Even better it is a seminar series, that goes between 2-4 hours each day or in consecutive weeks that expands on a specific topic. With each time review what was done before, adding on too it and allowing for a full review on the last day. Any Seminar is serious that last more than 4 separate days is probably more akin to a full-time course. If seminars are presented in series that it would be important that you attend every single one. Otherwise, it’s just a bunch of separate seminars with their own loosely related topics rather than a specific series.one one topic.

Level of Seminar

The level of the seminar should have been advertised prior to it. For example, is it for beginners with Zero experience? In which case it should say Intro too or beginners. Or it could specify must have X amount of experience in X. If it is the former then great, bring one bring all. If it is the latter then it is the responsibility of the organizer to appropriately vet every person entering the seminar to ensure everyone is at the correct level.

A Seminar where the skills are wildly varying can be tough as you either have to teach to the lowest skill level or you teach to the skill level you want to. In the first case, it can be boring for more skilled individuals who wanted to update and progress their skills. In the second, it can be dangerous and frustrating to the new person who can barely keep up. In either case, people are losing out.

We have been too long seminars that covered multiple topics or areas in some we did just fine, then it got to a specific skill we were not familiar or practice in and thus that portion became very difficult and we were unable to keep up. They kept saying its easy a fundamental but as we had no experience in that skill it was neither. Needless to say, it was not a fun section and we ended up just observing.

A good instructor can read the room and adapt the skill level accordingly. There have been times at UTKM that a certain level was expected and a lesson plan was created and either the skill level was too low or too high. So we simply adapted accordingly making it easier or harder. Unless it is a graded seminar requiring a certain level of standards (Such as instructor training) than adapting to the level of the group is extremely important so that everyone stays safe and learning to their maximum efficiency.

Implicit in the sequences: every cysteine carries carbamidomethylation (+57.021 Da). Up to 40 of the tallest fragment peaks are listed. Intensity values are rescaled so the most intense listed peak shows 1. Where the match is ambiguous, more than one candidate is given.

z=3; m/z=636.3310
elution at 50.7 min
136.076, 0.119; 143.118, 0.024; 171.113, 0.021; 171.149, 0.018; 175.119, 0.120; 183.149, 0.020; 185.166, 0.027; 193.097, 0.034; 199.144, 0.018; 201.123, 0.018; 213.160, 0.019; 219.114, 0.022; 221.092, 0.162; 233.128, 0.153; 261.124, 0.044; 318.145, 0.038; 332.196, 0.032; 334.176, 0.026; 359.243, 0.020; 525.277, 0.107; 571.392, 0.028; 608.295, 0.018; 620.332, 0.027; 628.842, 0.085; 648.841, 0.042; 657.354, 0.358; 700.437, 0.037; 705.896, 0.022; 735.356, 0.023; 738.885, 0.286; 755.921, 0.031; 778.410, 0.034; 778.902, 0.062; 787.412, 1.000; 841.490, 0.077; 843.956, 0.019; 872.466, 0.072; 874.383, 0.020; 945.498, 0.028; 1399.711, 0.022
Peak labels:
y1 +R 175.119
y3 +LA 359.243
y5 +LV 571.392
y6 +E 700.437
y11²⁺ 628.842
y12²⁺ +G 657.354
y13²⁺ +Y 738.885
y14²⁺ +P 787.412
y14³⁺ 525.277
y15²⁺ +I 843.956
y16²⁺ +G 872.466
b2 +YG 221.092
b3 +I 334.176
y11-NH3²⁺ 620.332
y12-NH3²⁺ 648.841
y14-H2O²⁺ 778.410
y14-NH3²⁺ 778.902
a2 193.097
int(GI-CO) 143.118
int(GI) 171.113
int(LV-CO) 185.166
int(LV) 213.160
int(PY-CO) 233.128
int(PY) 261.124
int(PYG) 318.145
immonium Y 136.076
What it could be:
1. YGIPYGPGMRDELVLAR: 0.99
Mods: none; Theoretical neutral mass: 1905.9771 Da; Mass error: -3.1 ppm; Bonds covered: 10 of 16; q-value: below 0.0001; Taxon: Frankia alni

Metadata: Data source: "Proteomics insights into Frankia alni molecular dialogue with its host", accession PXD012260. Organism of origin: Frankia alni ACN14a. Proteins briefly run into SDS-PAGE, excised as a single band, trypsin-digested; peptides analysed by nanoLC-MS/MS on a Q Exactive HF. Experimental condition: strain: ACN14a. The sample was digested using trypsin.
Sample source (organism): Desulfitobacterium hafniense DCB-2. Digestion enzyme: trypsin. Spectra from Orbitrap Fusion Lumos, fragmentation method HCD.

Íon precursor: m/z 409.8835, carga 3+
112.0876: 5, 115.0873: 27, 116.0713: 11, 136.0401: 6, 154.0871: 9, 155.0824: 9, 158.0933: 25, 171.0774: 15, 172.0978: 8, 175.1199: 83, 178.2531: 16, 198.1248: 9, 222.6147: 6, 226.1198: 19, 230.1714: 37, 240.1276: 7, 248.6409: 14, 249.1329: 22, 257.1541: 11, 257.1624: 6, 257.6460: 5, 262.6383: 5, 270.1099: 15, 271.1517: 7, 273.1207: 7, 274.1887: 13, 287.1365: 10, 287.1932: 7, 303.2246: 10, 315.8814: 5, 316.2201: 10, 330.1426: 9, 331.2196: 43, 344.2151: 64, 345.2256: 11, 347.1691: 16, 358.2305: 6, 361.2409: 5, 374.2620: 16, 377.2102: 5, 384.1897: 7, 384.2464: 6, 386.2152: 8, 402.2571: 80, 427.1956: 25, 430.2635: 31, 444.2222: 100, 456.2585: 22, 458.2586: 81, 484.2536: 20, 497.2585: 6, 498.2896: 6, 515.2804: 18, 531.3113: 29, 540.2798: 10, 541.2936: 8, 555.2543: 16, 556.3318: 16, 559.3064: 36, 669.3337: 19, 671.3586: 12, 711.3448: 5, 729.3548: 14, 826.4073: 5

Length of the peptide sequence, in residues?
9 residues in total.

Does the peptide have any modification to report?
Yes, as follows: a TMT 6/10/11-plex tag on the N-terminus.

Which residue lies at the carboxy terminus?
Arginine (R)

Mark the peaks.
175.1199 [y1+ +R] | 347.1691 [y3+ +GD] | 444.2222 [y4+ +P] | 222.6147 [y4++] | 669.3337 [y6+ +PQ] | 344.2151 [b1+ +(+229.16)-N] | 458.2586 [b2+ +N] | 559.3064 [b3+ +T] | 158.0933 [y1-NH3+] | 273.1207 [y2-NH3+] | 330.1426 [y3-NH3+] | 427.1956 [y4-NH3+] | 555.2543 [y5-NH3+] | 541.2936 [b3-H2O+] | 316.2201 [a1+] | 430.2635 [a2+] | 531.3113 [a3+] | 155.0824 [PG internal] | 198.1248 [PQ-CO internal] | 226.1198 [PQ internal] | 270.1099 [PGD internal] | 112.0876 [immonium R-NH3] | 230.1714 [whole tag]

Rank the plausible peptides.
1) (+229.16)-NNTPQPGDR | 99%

Was it Fun!

Lastly, and you can only really know this at the end. Was it fun. Was the instructor or instructors engaging and were they able to read the room well and adapt accordingly? This, of course, is relative as fun for one person is not always for another. The better the seminar the more likely a majority of people enjoyed it. If it was, fun then its usually something you might consider again. This is a simple one, because well, nobody likes a dry seminar.

 

 

A Harmless Man.jpgPonder these words, for they have even more profound meaning in the modern world.

Growing up in school I was taught that violence is never the answer. Yet I have learned through training and study that Violence is often the only way to deal with Violence. Yet it still must be avoided as much as possible.

While defining what is good or not good is still morally relative generally a person who has strength or power, physically or otherwise who chooses not to wield it abusively is stronger than the person who has a little power yet abuses it.

There are often those in many circles who do not want their children to learn martial arts or self-defense because they feel that it is too violent or dangerous. Thus they make the decision to “protect” their child from that violence. Unfortunately, they are depriving their children of the important education that is to understand violence and power in a controlled fashion.

Who is more likely to blow the horns of battle? The general who has seen battle, seen loss and seen destruction and knows that great sacrifice of many that will occur. Or the Politician or public that will only gain financially or otherwise without having to deal with the cost of war? The answer is quite easy to see. Knowledge and experience should teach that most wish to avoid war and violence. Despite what we think the 21st century is actually, in fact, less violent than the previous centuries. This is most likely because now that the average person can see the cost of violence and war there is a trend to avoid it.

This does now mean, however, that you should not be capable of it because there will always be those who prefer war, or want control or power thus there must always be those capable of stoping them. A favorite quote of mine is;

“It is better to be a warrior in a garden, than a gardener in war”

It is always better to be able to do something but choose not to than to not be able to do it without a choice.

As Humans, we should aspire to be more capable and competent as we grow as species, but having the knowledge is not enough without the skill and wisdom to wield it effectively.